Introduction and Testing Methodology

Small businesses and power users in a home setting have begun to face challenges with managing large amounts of data. These are generated either as part of day-to-day business operations or backing up of multimedia files from phones / tablets / TV recordings etc. One option is to use a dedicated COTS (commercial off-the-shelf) NAS from a vendor such as Synology or QNAP. Sometimes, it is also necessary to have a file server that is much more flexible with respect to programs that can be run on it. This is where storage servers based on Microsoft's offerings or even units based on Linux distributions such as Red Hat and Ubuntu come into play. These servers can either be bought as an appliance or assembled in a DIY fashion. Today, we will be looking at a system based on the latter approach.

A DIY approach involves selection of an appropriate motherboard and a chassis to place it in. Depending on the requirements and motherboard characteristics, one can opt for ECC or ordinary RAM. The platform choice and the number of drives would dictate the PSU capacity. The file server being discussed today uses the ASRock C2750D4I mini-ITX motherboard in a U-NAS NSC 800 chassis. 8 GB of ECC DRAM and a 400 W PSU round up the barebones components. The table below lists the components of the system.

ASRock C2750D4I + U-NAS NSC-800
Form Factor 8-bay mini-tower / mITX motherboard
Platform Intel Avoton C2750
CPU Configuration 8C/8T Silvermont x86 Cores
4 MB L2, 20W TDP
2.4 GHz (Turbo: 2.6 GHz)
SoC SATA Ports 2x SATA III (for two hot-swap bays)
4x SATA II (for one OS drive)
Additional SATA Ports Marvell SE9172 (2x) (for two hot-swap bays)
Marvell SE9230 (4x) (for four hot-swap bays)
I/O Ports 3x USB 2.0
1x D-Sub
2x RJ-45 GbE LAN
1x COM1 Serial Port
Expansion Slots 1x PCIe 2.0 x8 (Unused)
Memory 2x 4GB DDR3-1333 ECC UDIMM
Samsung M391B5273DH0-YH9
Data Drives 8x OCZ Vector 128 GB
Chassis Dimensions 316mm x 254mm x 180mm
Power Supply 400W Internal PSU
Diskless Price (when built) USD 845

Evaluation Methodology

A file server can be used for multiple purposes, unlike a dedicated NAS. Evaluating a file server with our standard NAS testing methodology wouldn't do justice to the eventual use-cases and would tell only a part of the story to the reader. Hence, we adopt a hybrid approach in which the evaluation is divided into two parts - one, as a standalone computing system and another as a storage device on a network.

In order to get an idea of the performance of the file server as a standalone computing system, we boot up the unit with a USB key containing a Ubuntu-on-the-go installation. The drives in the bays are configured in a mdadm RAID-5 array. Selected benchmarks from the Phoronix Test Suite (i.e, those benchmarks relevant to the usage of a system as a file server) are processed after ensuring that any test utilizing local storage (disk benchmarks, in particular) point to the mdadm RAID-5 array. Usage of the Phoronix Test Suite allows readers to have comparison points for the file server against multiple systems (even those that haven't been benchmarked by us).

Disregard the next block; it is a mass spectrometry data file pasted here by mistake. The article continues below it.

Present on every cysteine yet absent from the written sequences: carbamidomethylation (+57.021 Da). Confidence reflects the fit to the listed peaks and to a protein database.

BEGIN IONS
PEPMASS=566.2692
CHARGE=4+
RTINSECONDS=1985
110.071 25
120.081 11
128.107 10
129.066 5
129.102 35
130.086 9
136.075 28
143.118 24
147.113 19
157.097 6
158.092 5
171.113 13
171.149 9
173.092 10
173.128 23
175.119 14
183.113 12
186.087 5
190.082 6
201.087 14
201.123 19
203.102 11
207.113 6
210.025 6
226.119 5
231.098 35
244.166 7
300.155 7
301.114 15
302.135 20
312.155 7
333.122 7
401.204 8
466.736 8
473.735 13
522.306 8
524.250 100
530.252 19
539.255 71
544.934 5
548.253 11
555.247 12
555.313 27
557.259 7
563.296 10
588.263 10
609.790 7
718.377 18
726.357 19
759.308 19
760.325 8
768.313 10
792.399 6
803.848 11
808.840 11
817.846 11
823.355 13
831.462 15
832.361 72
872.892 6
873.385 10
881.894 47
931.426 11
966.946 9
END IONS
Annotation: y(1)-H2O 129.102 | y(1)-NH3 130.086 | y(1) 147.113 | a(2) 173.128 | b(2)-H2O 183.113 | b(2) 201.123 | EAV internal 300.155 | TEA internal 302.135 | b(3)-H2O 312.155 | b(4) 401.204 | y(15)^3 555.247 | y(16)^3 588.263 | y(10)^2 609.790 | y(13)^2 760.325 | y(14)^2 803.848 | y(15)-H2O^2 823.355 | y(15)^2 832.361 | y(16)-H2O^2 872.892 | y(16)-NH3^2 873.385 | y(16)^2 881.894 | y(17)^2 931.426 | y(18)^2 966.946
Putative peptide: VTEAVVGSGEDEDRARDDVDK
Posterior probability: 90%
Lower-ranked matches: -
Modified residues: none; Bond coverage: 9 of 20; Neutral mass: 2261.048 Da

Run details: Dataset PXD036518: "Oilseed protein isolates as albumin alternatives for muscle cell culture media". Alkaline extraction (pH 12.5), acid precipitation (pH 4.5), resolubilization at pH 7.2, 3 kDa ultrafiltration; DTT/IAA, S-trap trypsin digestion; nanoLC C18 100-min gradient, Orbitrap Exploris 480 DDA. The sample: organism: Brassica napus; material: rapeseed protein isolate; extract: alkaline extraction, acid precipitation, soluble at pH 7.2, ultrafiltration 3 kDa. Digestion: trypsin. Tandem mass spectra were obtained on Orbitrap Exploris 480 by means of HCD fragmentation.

As a storage device on a network, there are multiple ways to determine the performance. One option would be to repeat all our NAS benchmarks on the system, but that would be take too much time to process for a given system that we are already testing as a standalone computer. On the other hand, it is also important to look beyond numbers from artificial benchmarks and see how a system performs in terms of business metrics. SPEC SFS 2014 comes to our help here. The benchmark tool is best used for evaluation of SANs. However, it also helps us here to see the effectiveness of the file server as a storage node in a network. The SPEC SFS 2014 has been developed by the IOZone folks, and covers evaluation of the filer in specific application scenarios like the number of virtual machines that can be run off the filer, number of simultaneous databases, number of video streams that can be simultaneously recorded and the number of simultaneous software builds that can be processed.

Our SPEC SFS 2014 setup consists of a SMB share on the file server under test connected over an Ethernet network to our NAS evaluation testbed outlined below. Further details about the SPEC SFS 2014 workloads will be provided in the appropriate section.

AnandTech NAS Testbed Configuration
Motherboard Asus Z9PE-D8 WS Dual LGA2011 SSI-EEB
CPU 2 x Intel Xeon E5-2630L
Coolers 2 x Dynatron R17
Memory G.Skill RipjawsZ F3-12800CL10Q2-64GBZL (8x8GB) CAS 10-10-10-30
OS Drive OCZ Technology Vertex 4 128GB
Secondary Drive OCZ Technology Vertex 4 128GB
Tertiary Drive OCZ Z-Drive R4 CM88 (1.6TB PCIe SSD)
Other Drives 12 x OCZ Technology Vertex 4 64GB (Offline in the Host OS)
Network Cards 6 x Intel ESA I-340 Quad-GbE Port Network Adapter
Chassis SilverStoneTek Raven RV03
PSU SilverStoneTek Strider Plus Gold Evolution 850W
OS Windows Server 2008 R2
Network Switch Netgear ProSafe GSM7352S-200